She notes that “about 30” Israelis have died in the past six months in contrast to “more than 200” Palestinians, a rate of more than six to one. But this fact has not inspired her to look into Palestinian anxieties. Instead she once again attempts to place the blame on Palestinians, writing that they reportedly died in “attacks or attempted attacks or in clashes with Israeli security forces.”
Nothing is said of the frequent charges that Israeli troops have carried out “street executions” of Palestinians who pose no threat to them or others. (See TimesWarp 3-25-16.) Likewise, nothing is said about the crippling effects of the brutal Israeli occupation of the West Bank and Gaza, the crucial background for this conflict.
Kershner entirely omits the context here while focusing on every possible source of Israeli angst: the bus bombing, the recent discovery of a tunnel leading from Gaza to Israel, a belligerent statement by Hamas and the lone-wolf knife and vehicular attacks by Palestinians.
Discerning readers may ask why Palestinians are using kitchen knives and automobiles as their weapons of choice, but the Times is not about to address the question. It would underscore the fact that Palestinians are the vulnerable party, an unarmed and virtually helpless population contending with one of the most sophisticated armies in the world.
In fact, Palestinians face daily threats from Israeli weapons, ranging from bulldozers to drones to live fire. Gaza farmers tending their fields near the border with Israel and fishermen at sea are frequently targeted by Israeli bullets and shells. West Bank communities confront the threat of land confiscation, settler attacks and demolitions that destroy homes and livelihoods.
And unarmed protesters in Gaza and the West Bank have been injured and killed during non-violent demonstrations. In fact, Israeli security forces injured a shocking number of Palestinians last year, a total of 14,925. As of April 11 this year, troops had already wounded 1,627.
According to United Nations data, Israeli forces have injured an average of 109 Palestinians each week in 2016. By comparison, Palestinians are wounding an average of four Israelis weekly. Yet it is Israeli “vulnerability” that takes center stage in the Times.
Kershner writes that “the threat of the tunnels continues to sow fear in Israeli communities along the border,” but she fails to say that not a single Israeli civilian has been harmed because of the tunnels. During the 2014 attacks on Gaza, they were used solely for targeting Israeli troops.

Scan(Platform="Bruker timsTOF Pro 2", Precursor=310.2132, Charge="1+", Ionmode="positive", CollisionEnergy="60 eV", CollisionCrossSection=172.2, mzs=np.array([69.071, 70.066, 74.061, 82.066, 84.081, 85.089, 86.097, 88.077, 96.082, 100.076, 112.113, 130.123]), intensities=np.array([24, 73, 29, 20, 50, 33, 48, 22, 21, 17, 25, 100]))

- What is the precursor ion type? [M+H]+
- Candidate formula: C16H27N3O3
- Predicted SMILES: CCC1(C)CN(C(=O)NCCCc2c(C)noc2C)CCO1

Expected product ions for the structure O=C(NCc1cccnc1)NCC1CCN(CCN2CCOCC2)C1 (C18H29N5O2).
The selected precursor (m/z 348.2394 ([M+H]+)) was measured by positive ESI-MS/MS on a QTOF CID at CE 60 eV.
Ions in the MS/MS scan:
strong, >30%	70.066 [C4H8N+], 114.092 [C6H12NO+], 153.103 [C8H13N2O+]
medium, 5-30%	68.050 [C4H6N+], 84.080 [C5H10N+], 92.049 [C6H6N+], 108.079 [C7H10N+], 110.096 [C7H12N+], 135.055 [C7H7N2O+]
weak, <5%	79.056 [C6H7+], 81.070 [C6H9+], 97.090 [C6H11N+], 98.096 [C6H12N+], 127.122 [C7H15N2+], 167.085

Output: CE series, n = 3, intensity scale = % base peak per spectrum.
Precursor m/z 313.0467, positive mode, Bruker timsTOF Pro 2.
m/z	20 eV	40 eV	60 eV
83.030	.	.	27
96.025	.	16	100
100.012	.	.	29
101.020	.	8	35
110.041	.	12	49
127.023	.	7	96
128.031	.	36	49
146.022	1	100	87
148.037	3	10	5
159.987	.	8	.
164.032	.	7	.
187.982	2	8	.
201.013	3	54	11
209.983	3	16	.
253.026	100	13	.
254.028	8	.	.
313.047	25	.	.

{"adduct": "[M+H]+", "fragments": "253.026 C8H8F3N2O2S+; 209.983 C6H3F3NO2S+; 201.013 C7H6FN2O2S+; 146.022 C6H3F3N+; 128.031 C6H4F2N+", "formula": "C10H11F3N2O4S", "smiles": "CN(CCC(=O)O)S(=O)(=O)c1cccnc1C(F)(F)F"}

Palestinians, on the other hand, have reason to feel vulnerable, and they have reason to build tunnels as one of the few means of defense when they are under attack from Israeli weapons, but the Times has no interest in reporting this. It is only Israeli angst that matters here.
Israelis may have to deal with their fears, but Palestinians have to face much more: the loss of land, water, mobility, security and dignity. They have concrete and verifiable casualties, and they have to contend with their own defenselessness and fears, but in spite of all the evidence, the Times has turned its back on their narrative, joining Israel in blaming the victim.
Filed under: Pro-Israel Bias in NY Times Tagged: Gaza, Intifada, Israel, New York Times, Palestine, West Bank
Brothers refused to shake female teachers’ hands because it violated their faith but politicians say school officials’ compromise went against Swiss culture
Switzerland has suspended the citizenship process for the family of two teenage Muslim brothers after the boys’ refusal to shake hands with their female teachers sparked a national debate over religious freedoms.
The brothers, aged 14 and 15, had informed education officials in the northern municipality of Therwil that physical contact with women who are not family members violated their faith.Continue reading...
Pegida founder Lutz Bachmann was charged with inciting hatred through Facebook posts allegedly branding refugees ‘cattle’
The founder of Germany’s xenophobic and anti-Islam Pegida movement has appeared in court on hate speech charges for allegedly branding refugees “cattle” and “scum” on social media.
Lutz Bachmann, founder of the far-right Patriotic Europeans against the Islamisation of the Occident movement, was charged in October with inciting racial hatred through a series of widely shared Facebook posts.Continue reading...